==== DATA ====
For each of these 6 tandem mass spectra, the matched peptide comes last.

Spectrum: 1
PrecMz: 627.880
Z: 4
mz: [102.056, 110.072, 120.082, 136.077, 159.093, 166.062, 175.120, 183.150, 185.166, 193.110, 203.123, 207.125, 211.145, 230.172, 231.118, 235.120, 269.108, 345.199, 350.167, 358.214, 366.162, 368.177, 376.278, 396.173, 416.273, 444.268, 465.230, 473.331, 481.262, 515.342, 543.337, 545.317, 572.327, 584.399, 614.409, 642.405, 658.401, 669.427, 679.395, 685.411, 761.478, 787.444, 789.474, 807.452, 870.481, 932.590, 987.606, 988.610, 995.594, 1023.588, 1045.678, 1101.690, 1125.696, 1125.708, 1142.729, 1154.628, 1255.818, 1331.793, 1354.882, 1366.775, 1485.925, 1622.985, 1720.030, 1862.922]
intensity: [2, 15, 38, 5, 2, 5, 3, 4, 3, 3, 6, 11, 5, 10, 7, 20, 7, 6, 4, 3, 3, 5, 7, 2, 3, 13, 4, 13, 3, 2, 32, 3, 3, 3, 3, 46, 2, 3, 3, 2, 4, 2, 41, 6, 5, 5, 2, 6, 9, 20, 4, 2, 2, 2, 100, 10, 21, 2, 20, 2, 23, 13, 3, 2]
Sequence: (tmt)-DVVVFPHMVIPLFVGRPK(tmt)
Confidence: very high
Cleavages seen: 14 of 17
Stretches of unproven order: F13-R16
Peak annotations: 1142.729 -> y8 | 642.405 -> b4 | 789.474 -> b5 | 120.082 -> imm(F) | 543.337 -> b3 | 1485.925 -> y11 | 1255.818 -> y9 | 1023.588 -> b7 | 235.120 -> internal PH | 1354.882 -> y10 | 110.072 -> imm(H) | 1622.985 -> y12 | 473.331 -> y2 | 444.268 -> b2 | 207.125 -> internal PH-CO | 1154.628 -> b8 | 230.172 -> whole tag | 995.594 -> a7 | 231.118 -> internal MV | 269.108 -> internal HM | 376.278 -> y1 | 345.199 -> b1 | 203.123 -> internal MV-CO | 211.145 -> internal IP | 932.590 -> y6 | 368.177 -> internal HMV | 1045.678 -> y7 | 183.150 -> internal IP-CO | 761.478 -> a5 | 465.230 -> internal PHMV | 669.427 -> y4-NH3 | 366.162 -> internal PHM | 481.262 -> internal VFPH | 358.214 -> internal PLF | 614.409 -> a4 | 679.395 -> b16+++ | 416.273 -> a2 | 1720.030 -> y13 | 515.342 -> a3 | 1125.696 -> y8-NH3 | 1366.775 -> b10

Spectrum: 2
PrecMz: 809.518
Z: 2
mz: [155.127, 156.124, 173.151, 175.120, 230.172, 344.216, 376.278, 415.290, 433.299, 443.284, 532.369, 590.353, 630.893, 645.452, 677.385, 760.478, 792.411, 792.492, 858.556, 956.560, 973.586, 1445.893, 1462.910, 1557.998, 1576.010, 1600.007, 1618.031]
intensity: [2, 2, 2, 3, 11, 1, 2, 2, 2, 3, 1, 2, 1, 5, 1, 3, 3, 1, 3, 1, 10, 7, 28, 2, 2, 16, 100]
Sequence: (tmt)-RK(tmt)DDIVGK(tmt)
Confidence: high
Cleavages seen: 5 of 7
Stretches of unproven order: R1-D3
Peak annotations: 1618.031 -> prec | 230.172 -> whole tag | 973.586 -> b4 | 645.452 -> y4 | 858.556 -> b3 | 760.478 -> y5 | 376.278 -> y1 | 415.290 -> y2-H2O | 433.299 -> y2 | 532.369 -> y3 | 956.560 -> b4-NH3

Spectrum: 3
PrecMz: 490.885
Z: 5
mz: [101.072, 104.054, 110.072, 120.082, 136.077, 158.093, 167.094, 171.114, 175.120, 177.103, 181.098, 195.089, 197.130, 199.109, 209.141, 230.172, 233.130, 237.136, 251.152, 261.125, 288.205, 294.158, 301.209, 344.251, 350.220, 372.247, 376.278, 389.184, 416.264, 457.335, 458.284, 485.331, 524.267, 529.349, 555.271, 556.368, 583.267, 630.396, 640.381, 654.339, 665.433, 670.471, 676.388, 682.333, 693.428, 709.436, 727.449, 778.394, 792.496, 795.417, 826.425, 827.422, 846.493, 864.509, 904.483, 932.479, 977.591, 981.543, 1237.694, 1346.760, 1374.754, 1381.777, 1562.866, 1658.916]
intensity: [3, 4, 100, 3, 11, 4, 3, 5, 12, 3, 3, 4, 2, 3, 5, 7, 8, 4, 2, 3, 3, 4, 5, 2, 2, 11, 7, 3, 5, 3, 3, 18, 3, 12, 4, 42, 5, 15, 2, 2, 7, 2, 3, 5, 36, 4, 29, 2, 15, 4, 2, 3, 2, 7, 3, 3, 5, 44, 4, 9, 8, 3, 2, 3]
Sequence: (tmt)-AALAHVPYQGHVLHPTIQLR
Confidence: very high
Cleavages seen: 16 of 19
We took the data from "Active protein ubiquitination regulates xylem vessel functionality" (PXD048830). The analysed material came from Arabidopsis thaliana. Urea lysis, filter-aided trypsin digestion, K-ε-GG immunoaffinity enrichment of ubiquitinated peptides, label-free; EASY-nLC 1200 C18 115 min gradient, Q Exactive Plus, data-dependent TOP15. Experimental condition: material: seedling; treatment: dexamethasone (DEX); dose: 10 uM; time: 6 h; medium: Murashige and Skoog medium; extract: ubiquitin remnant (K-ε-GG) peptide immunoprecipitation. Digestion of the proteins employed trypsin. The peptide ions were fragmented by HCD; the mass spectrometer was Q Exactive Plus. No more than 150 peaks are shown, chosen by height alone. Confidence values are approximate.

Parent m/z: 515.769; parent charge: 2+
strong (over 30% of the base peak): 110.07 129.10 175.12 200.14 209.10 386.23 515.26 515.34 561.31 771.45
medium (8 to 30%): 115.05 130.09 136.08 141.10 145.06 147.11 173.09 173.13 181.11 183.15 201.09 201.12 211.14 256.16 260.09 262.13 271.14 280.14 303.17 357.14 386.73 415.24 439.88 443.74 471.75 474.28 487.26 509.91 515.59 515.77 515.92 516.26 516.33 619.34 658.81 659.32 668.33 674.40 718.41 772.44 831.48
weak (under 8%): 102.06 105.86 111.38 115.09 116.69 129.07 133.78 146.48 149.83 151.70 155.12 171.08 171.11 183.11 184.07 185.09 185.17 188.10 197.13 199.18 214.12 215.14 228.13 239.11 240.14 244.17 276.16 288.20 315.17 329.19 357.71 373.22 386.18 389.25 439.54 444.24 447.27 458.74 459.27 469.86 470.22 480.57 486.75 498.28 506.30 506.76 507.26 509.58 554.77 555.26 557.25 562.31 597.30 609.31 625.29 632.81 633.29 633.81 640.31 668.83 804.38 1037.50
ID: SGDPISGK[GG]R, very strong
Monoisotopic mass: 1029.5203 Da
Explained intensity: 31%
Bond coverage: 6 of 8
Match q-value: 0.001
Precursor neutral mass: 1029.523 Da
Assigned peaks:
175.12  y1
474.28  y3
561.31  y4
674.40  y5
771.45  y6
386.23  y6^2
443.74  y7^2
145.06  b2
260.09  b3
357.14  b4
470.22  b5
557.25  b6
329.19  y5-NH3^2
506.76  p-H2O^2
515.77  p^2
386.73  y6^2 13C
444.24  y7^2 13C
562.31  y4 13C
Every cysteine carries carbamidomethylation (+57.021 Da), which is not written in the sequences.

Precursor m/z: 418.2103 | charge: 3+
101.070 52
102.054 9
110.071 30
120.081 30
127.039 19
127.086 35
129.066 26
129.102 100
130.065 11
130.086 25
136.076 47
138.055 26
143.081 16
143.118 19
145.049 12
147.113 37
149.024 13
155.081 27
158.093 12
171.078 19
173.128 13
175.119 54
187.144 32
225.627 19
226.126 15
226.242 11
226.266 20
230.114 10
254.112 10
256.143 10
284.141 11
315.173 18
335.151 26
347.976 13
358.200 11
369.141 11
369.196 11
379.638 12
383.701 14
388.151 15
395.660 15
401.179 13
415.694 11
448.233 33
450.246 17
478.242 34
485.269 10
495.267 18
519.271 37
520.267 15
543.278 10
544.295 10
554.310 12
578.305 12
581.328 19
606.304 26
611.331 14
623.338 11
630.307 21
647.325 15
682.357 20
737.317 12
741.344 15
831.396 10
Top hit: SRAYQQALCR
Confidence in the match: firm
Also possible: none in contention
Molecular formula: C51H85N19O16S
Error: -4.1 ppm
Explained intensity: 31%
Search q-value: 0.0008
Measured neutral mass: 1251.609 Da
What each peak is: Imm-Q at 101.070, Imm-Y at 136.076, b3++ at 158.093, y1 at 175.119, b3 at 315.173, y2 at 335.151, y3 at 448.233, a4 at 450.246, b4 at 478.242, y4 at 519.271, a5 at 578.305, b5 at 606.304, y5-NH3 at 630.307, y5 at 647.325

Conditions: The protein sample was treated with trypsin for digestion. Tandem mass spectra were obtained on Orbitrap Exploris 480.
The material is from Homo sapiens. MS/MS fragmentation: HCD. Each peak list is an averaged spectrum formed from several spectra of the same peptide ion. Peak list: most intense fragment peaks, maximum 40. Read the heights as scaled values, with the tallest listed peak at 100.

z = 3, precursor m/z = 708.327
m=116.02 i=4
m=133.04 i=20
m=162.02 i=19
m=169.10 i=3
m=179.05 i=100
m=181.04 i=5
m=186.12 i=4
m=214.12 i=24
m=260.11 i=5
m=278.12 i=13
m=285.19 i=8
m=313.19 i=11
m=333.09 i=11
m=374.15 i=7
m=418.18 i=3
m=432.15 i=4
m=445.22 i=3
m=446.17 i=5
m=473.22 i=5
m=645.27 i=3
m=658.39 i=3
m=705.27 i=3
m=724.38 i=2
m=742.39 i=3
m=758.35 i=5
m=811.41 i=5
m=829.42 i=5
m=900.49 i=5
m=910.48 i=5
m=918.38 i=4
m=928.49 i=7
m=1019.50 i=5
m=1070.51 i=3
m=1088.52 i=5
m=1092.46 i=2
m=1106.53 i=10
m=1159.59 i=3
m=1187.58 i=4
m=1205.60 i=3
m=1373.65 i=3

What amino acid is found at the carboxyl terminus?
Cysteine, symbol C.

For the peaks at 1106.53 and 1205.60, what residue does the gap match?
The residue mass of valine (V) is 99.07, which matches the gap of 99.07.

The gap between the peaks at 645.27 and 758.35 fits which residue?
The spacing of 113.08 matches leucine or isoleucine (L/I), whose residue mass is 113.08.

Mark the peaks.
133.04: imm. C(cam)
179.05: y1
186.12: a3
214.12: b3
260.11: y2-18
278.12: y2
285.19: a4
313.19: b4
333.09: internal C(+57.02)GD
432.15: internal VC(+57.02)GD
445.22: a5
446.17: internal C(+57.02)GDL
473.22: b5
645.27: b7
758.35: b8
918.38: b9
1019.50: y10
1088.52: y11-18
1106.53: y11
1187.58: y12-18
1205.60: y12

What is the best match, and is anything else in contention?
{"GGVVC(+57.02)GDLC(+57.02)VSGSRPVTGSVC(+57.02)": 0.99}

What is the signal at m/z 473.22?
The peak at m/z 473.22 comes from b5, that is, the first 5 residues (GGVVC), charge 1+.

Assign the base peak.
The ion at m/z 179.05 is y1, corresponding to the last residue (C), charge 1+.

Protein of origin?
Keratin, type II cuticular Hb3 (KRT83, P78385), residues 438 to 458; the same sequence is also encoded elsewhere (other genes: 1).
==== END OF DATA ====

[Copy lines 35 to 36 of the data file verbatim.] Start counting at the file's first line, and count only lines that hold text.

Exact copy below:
ID: SGDPISGK[GG]R, very strong
Monoisotopic mass: 1029.5203 Da